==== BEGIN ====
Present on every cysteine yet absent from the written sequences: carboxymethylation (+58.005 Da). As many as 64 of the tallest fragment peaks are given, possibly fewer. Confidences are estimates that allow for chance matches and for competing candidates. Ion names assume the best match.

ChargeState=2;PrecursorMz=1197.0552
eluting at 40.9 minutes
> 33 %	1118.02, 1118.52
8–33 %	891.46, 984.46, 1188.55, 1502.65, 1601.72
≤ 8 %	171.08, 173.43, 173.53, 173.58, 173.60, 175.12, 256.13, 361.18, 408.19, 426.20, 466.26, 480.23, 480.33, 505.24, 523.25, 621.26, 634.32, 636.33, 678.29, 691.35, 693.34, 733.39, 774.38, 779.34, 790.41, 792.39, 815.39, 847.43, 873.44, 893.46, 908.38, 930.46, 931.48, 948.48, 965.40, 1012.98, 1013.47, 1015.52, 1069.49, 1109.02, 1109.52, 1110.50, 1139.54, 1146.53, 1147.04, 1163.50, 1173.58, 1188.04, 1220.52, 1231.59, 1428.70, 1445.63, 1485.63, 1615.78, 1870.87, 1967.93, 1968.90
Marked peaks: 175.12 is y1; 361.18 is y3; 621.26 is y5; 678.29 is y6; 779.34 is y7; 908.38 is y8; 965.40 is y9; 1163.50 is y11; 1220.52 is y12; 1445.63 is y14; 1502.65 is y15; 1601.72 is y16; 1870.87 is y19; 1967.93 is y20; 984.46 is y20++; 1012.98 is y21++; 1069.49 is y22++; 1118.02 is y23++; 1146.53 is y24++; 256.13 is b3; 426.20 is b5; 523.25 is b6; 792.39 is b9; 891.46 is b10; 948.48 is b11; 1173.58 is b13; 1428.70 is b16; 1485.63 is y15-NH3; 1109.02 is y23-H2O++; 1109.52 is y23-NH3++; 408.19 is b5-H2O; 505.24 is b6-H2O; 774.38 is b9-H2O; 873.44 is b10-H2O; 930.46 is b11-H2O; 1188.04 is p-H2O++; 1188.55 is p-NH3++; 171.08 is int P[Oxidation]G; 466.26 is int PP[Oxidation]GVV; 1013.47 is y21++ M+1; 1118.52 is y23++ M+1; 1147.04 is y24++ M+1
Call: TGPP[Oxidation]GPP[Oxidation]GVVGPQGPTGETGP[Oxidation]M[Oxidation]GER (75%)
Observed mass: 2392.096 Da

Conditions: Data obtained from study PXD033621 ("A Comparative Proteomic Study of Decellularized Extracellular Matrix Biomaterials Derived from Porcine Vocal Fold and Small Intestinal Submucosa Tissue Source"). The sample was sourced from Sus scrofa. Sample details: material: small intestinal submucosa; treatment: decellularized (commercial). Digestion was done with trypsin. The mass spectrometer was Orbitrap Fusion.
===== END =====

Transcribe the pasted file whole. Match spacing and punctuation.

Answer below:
Present on every cysteine yet absent from the written sequences: carboxymethylation (+58.005 Da). As many as 64 of the tallest fragment peaks are given, possibly fewer. Confidences are estimates that allow for chance matches and for competing candidates. Ion names assume the best match.

ChargeState=2;PrecursorMz=1197.0552
eluting at 40.9 minutes
> 33 %	1118.02, 1118.52
8–33 %	891.46, 984.46, 1188.55, 1502.65, 1601.72
≤ 8 %	171.08, 173.43, 173.53, 173.58, 173.60, 175.12, 256.13, 361.18, 408.19, 426.20, 466.26, 480.23, 480.33, 505.24, 523.25, 621.26, 634.32, 636.33, 678.29, 691.35, 693.34, 733.39, 774.38, 779.34, 790.41, 792.39, 815.39, 847.43, 873.44, 893.46, 908.38, 930.46, 931.48, 948.48, 965.40, 1012.98, 1013.47, 1015.52, 1069.49, 1109.02, 1109.52, 1110.50, 1139.54, 1146.53, 1147.04, 1163.50, 1173.58, 1188.04, 1220.52, 1231.59, 1428.70, 1445.63, 1485.63, 1615.78, 1870.87, 1967.93, 1968.90
Marked peaks: 175.12 is y1; 361.18 is y3; 621.26 is y5; 678.29 is y6; 779.34 is y7; 908.38 is y8; 965.40 is y9; 1163.50 is y11; 1220.52 is y12; 1445.63 is y14; 1502.65 is y15; 1601.72 is y16; 1870.87 is y19; 1967.93 is y20; 984.46 is y20++; 1012.98 is y21++; 1069.49 is y22++; 1118.02 is y23++; 1146.53 is y24++; 256.13 is b3; 426.20 is b5; 523.25 is b6; 792.39 is b9; 891.46 is b10; 948.48 is b11; 1173.58 is b13; 1428.70 is b16; 1485.63 is y15-NH3; 1109.02 is y23-H2O++; 1109.52 is y23-NH3++; 408.19 is b5-H2O; 505.24 is b6-H2O; 774.38 is b9-H2O; 873.44 is b10-H2O; 930.46 is b11-H2O; 1188.04 is p-H2O++; 1188.55 is p-NH3++; 171.08 is int P[Oxidation]G; 466.26 is int PP[Oxidation]GVV; 1013.47 is y21++ M+1; 1118.52 is y23++ M+1; 1147.04 is y24++ M+1
Call: TGPP[Oxidation]GPP[Oxidation]GVVGPQGPTGETGP[Oxidation]M[Oxidation]GER (75%)
Observed mass: 2392.096 Da

Conditions: Data obtained from study PXD033621 ("A Comparative Proteomic Study of Decellularized Extracellular Matrix Biomaterials Derived from Porcine Vocal Fold and Small Intestinal Submucosa Tissue Source"). The sample was sourced from Sus scrofa. Sample details: material: small intestinal submucosa; treatment: decellularized (commercial). Digestion was done with trypsin. The mass spectrometer was Orbitrap Fusion.